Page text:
Vaccinations are a crucial part of prenatal care that offer critical protection to women and their fetuses. Prenatal immunization is a low-cost technique for improving pregnancy outcomes in India. There is no scientific study that indicates the danger to the fetus following the immunisation of pregnant women with inactivated vaccines, bacterial vaccinations, or toxoids on a global scale. Maternal vaccination has significant health advantages for both pregnant mothers and their unborn children.
All you need to know about vaccines during pregnancy
Receiving vaccines on time is critical for the health of both the mother and the infant. The vaccinations you receive during and throughout pregnancy play an important role in ensuring your well-being, as well as the health of your kid. The baby’s first line of defence against some actual diseases is the mother’s immunity.
Antibodies are abundant in pregnant women. They convey these antibodies to the baby during the last month of pregnancy. Vaccinations stimulate the development of these antibodies in mothers and children.
Vaccines are classified into three types: live viruses, dead viruses, and toxoids (healthy, artificially modified proteins drawn from bacteria). Pregnant women should avoid getting live virus vaccinations, such as the combined measles, mumps, and rubella vaccine (MMR) since there is a chance they can harm their unborn child. Dead virus vaccinations, such as the flu shot, and pathogen antibodies, such as tetanus/diphtheria/pertussis (Tdap) vaccine, are safe.
Immunisations prior to pregnancy
Before getting pregnant, make sure you have all of your usual vaccines up to date. This is significant since certain vaccinations cannot be administered during pregnancy yet provide significant protection. The measles, mumps, and rubella (MMR) vaccination, for example, should not be administered during pregnancy (and should be administered at least four weeks before getting pregnant), but rubella infection during pregnancy can result in miscarriage and major birth abnormalities.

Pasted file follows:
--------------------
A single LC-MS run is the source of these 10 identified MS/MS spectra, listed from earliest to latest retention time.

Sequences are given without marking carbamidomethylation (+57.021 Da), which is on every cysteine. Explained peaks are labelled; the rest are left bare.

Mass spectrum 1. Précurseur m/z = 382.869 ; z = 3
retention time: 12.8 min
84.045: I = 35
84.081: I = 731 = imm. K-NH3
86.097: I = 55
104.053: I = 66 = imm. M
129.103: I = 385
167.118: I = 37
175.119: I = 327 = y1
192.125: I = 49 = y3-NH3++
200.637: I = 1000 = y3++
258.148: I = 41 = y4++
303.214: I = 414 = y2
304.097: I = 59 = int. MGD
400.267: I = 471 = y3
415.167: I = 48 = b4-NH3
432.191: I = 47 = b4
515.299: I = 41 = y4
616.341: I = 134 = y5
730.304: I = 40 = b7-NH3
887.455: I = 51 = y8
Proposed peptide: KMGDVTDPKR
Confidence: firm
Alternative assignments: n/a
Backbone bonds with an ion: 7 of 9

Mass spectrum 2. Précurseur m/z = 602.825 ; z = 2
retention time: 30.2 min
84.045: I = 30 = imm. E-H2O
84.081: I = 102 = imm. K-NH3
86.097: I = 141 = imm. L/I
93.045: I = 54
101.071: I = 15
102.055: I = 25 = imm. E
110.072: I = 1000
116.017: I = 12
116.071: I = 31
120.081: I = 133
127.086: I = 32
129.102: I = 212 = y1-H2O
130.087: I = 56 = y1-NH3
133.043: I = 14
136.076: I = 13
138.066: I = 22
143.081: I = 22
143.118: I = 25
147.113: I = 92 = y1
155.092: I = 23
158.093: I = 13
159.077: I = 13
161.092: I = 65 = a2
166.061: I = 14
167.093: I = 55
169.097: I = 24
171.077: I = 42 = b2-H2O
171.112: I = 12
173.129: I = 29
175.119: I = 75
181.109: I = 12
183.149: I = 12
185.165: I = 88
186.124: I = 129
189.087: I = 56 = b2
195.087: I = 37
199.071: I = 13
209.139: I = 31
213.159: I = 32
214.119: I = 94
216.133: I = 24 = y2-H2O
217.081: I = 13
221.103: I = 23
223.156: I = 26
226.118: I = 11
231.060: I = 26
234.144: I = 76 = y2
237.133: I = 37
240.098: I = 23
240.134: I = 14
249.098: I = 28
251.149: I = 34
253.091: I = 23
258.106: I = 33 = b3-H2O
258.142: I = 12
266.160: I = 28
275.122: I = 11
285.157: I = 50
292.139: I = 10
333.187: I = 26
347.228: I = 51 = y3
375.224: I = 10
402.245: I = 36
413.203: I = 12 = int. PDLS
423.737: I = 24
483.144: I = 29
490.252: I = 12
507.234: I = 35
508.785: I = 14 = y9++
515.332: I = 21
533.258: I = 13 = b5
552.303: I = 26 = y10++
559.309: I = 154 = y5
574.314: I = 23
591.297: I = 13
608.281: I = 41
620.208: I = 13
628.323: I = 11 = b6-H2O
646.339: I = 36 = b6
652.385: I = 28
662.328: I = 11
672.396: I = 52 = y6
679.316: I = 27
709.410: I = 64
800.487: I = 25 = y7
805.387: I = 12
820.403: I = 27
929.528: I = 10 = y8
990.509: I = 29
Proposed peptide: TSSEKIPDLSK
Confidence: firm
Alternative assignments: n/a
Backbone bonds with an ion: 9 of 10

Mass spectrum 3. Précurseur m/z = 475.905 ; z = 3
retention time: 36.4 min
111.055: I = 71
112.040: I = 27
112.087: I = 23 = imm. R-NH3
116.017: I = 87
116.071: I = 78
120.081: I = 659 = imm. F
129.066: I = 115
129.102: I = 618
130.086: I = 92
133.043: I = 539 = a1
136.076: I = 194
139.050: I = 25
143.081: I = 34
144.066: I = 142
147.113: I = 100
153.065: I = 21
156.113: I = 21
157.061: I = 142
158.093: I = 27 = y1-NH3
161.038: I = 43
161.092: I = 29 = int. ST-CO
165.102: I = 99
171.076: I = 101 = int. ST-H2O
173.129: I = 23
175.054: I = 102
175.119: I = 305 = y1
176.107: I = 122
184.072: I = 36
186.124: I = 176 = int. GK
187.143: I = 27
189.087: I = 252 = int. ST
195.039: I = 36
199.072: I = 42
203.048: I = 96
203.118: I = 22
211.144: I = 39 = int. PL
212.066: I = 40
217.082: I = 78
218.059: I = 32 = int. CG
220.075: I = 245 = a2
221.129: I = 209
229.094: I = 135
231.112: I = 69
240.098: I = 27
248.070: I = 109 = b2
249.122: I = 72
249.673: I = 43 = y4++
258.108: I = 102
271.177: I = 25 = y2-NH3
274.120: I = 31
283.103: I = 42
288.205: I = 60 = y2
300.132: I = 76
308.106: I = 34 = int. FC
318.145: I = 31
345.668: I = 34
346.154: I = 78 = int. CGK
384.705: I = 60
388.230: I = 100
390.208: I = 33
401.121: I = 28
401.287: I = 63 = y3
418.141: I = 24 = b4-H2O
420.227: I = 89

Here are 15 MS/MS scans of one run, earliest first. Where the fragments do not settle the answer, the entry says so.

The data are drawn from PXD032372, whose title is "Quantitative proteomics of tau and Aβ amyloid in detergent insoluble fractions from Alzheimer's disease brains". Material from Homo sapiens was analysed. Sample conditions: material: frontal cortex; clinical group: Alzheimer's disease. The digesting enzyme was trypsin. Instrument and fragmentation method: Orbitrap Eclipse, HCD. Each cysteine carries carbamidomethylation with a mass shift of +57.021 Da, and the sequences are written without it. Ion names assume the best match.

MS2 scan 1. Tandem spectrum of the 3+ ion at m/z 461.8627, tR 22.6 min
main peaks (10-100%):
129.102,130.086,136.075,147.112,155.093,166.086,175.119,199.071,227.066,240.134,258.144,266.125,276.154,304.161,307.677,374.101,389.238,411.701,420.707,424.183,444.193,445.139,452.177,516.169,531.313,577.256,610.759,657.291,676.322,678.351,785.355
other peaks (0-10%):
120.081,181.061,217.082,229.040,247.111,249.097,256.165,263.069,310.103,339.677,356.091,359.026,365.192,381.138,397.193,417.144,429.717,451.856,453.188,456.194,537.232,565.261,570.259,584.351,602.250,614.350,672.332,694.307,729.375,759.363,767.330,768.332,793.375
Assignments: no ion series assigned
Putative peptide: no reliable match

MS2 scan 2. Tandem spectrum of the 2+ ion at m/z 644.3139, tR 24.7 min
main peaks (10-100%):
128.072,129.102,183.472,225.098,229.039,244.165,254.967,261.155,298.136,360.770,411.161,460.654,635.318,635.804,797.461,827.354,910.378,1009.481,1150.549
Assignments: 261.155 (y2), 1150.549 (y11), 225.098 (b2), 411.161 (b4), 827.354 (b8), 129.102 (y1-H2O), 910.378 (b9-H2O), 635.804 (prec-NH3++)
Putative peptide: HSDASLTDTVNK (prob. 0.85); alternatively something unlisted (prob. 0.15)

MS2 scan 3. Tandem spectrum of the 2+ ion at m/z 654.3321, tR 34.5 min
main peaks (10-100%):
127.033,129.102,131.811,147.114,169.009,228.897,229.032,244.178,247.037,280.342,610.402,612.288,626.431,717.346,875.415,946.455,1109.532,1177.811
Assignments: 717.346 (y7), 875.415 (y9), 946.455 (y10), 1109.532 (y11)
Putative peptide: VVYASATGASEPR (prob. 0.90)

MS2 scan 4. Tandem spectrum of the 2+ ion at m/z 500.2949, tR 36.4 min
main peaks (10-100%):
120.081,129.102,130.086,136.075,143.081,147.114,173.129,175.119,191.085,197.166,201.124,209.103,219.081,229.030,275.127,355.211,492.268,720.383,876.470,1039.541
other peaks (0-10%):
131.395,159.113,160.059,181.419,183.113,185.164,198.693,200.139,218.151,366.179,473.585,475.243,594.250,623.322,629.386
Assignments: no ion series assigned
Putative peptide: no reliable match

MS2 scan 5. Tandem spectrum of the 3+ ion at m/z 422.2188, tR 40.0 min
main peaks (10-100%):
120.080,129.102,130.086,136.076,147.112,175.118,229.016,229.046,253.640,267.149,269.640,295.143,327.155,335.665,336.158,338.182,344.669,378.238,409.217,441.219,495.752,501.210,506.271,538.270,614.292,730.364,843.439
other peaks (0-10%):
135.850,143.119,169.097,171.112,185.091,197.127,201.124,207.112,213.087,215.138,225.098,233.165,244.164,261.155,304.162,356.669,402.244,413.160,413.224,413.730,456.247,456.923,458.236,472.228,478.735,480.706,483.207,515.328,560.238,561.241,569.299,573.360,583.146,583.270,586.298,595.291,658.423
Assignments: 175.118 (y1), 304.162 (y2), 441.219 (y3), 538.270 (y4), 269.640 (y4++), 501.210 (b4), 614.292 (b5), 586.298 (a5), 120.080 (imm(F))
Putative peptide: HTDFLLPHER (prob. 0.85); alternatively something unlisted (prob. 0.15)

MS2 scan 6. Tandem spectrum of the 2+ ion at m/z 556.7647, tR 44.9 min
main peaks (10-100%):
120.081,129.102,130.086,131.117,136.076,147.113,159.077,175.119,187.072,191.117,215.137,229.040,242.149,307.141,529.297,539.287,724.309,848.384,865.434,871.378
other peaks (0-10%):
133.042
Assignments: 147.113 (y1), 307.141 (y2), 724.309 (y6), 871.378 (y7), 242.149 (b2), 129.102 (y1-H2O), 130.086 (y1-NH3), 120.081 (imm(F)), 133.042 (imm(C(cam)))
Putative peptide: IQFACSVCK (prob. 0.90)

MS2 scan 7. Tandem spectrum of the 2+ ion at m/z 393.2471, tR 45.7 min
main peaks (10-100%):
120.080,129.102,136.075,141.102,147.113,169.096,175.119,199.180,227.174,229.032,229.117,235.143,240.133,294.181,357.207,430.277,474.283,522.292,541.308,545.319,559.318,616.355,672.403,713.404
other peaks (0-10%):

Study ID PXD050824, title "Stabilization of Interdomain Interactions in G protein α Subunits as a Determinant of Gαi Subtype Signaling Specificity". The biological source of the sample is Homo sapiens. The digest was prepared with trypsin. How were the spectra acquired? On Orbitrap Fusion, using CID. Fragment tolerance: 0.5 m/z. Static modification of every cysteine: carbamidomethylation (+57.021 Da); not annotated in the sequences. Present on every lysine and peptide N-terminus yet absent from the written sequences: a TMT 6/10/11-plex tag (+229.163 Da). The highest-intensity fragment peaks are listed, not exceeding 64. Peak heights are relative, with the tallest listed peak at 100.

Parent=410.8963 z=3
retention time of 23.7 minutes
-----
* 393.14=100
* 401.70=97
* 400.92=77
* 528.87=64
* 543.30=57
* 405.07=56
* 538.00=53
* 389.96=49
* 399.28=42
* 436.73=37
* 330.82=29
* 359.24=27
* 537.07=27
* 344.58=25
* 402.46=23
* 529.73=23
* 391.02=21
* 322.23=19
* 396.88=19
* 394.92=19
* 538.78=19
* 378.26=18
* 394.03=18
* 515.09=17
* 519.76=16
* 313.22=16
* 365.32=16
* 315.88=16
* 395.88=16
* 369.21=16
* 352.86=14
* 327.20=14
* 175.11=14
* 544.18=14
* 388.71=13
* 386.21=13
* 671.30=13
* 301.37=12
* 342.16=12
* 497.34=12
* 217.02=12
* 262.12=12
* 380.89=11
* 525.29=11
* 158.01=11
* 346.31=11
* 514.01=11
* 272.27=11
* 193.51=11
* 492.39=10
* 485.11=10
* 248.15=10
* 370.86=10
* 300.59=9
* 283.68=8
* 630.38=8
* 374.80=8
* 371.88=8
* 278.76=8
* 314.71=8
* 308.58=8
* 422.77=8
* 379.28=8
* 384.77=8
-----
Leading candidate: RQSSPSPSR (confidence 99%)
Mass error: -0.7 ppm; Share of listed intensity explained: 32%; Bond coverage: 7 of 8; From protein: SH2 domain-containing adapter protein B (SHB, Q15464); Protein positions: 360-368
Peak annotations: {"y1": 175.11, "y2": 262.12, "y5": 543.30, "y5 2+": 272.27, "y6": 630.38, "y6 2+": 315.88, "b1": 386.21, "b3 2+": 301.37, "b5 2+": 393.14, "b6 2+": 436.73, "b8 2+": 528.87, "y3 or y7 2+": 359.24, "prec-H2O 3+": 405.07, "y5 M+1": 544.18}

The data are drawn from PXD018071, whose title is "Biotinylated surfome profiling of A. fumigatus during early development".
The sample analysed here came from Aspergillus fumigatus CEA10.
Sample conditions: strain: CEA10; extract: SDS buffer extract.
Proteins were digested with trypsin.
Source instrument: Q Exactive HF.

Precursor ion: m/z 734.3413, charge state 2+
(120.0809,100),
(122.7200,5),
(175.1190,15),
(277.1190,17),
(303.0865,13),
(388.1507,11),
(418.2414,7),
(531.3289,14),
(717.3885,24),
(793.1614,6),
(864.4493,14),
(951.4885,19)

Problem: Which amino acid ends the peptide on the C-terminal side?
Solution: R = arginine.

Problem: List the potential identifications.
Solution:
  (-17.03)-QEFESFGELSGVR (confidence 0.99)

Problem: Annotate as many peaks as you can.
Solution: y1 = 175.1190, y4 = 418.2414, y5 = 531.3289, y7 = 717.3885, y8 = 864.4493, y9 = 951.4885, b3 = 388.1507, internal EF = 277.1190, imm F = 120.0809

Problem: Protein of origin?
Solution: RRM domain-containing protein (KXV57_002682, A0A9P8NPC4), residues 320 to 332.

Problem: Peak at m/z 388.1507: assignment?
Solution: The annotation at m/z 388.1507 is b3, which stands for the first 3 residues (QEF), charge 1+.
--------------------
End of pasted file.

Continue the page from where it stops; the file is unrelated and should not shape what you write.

It’s also critical to ensure that everyone in your home has all of their vaccines up to date. This reduces the possibility of a household member contracting a vaccine-preventable disease and passing it on to you or your child.
Vaccination during pregnancy
Throughout each pregnancy, pregnant women should receive pertussis (whooping cough) vaccination as well as influenza (flu) vaccine.
Other immunisations may be indicated during pregnancy in specific circumstances. Here are several examples – A pregnant woman who is at high risk of hepatitis B infection due to her profession, lifestyle, or family history may benefit from the hepatitis B vaccination.
Pregnant women travelling to places where these illnesses are widespread may benefit from hepatitis A, meningococcal, and polio immunisations.
Importance of vaccination during pregnancy
Vaccination during pregnancy is a simple and efficient method of protecting both the mother and the child from certain illnesses. During pregnancy, immune changes occur that may be responsible for vulnerability to some infectious illnesses, increasing the chance of more devastating results. Vaccination of pregnant women can protect the mother against vaccine-preventable illnesses, potentially protecting the fetus. Vaccination during pregnancy can also protect the fetus and baby directly through antibody transfer from the mother to the fetus. This is why prenatal vaccines are so vital along with other pregnancy care methods.
Prenatal vaccination is a low-cost technique for improving pregnancy outcomes in India. Vaccination with inactivated viral, bacterium, or toxoid in pregnancy poses a conceivable risk to a growing fetus. Nonetheless, the live vaccination does offer a potential risk to a growing fetus. As a result, all live immunisations should be avoided while pregnant. Lack of information about the benefits of vaccination during pregnancy is a common obstacle, as is a lack of concern about vaccine safety.